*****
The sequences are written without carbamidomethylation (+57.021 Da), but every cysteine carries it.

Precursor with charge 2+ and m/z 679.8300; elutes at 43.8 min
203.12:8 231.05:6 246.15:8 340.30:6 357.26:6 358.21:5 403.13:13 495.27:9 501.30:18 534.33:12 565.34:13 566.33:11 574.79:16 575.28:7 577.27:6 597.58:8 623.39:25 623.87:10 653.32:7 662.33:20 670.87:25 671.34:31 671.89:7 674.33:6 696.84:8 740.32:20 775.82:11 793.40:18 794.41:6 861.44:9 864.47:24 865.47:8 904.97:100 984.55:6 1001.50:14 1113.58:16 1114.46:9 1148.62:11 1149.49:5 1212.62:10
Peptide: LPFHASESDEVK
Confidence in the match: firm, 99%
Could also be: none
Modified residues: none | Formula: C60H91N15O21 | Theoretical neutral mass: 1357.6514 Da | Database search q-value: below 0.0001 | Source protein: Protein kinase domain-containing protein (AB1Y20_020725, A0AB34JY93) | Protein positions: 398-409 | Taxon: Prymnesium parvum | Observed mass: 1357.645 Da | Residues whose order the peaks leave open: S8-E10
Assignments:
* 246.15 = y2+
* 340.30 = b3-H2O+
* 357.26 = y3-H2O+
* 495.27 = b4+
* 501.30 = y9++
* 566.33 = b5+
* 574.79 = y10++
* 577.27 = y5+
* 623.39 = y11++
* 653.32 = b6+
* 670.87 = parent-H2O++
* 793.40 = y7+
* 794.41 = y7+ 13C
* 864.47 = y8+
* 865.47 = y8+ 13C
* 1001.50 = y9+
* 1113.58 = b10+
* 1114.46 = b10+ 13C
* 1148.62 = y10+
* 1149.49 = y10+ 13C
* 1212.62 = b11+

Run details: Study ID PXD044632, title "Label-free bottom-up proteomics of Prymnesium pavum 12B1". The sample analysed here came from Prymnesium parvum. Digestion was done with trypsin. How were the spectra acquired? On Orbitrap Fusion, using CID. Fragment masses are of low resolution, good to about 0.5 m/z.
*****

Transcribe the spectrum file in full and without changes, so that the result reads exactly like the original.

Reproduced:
The sequences are written without carbamidomethylation (+57.021 Da), but every cysteine carries it.

Precursor with charge 2+ and m/z 679.8300; elutes at 43.8 min
203.12:8 231.05:6 246.15:8 340.30:6 357.26:6 358.21:5 403.13:13 495.27:9 501.30:18 534.33:12 565.34:13 566.33:11 574.79:16 575.28:7 577.27:6 597.58:8 623.39:25 623.87:10 653.32:7 662.33:20 670.87:25 671.34:31 671.89:7 674.33:6 696.84:8 740.32:20 775.82:11 793.40:18 794.41:6 861.44:9 864.47:24 865.47:8 904.97:100 984.55:6 1001.50:14 1113.58:16 1114.46:9 1148.62:11 1149.49:5 1212.62:10
Peptide: LPFHASESDEVK
Confidence in the match: firm, 99%
Could also be: none
Modified residues: none | Formula: C60H91N15O21 | Theoretical neutral mass: 1357.6514 Da | Database search q-value: below 0.0001 | Source protein: Protein kinase domain-containing protein (AB1Y20_020725, A0AB34JY93) | Protein positions: 398-409 | Taxon: Prymnesium parvum | Observed mass: 1357.645 Da | Residues whose order the peaks leave open: S8-E10
Assignments:
* 246.15 = y2+
* 340.30 = b3-H2O+
* 357.26 = y3-H2O+
* 495.27 = b4+
* 501.30 = y9++
* 566.33 = b5+
* 574.79 = y10++
* 577.27 = y5+
* 623.39 = y11++
* 653.32 = b6+
* 670.87 = parent-H2O++
* 793.40 = y7+
* 794.41 = y7+ 13C
* 864.47 = y8+
* 865.47 = y8+ 13C
* 1001.50 = y9+
* 1113.58 = b10+
* 1114.46 = b10+ 13C
* 1148.62 = y10+
* 1149.49 = y10+ 13C
* 1212.62 = b11+

Run details: Study ID PXD044632, title "Label-free bottom-up proteomics of Prymnesium pavum 12B1". The sample analysed here came from Prymnesium parvum. Digestion was done with trypsin. How were the spectra acquired? On Orbitrap Fusion, using CID. Fragment masses are of low resolution, good to about 0.5 m/z.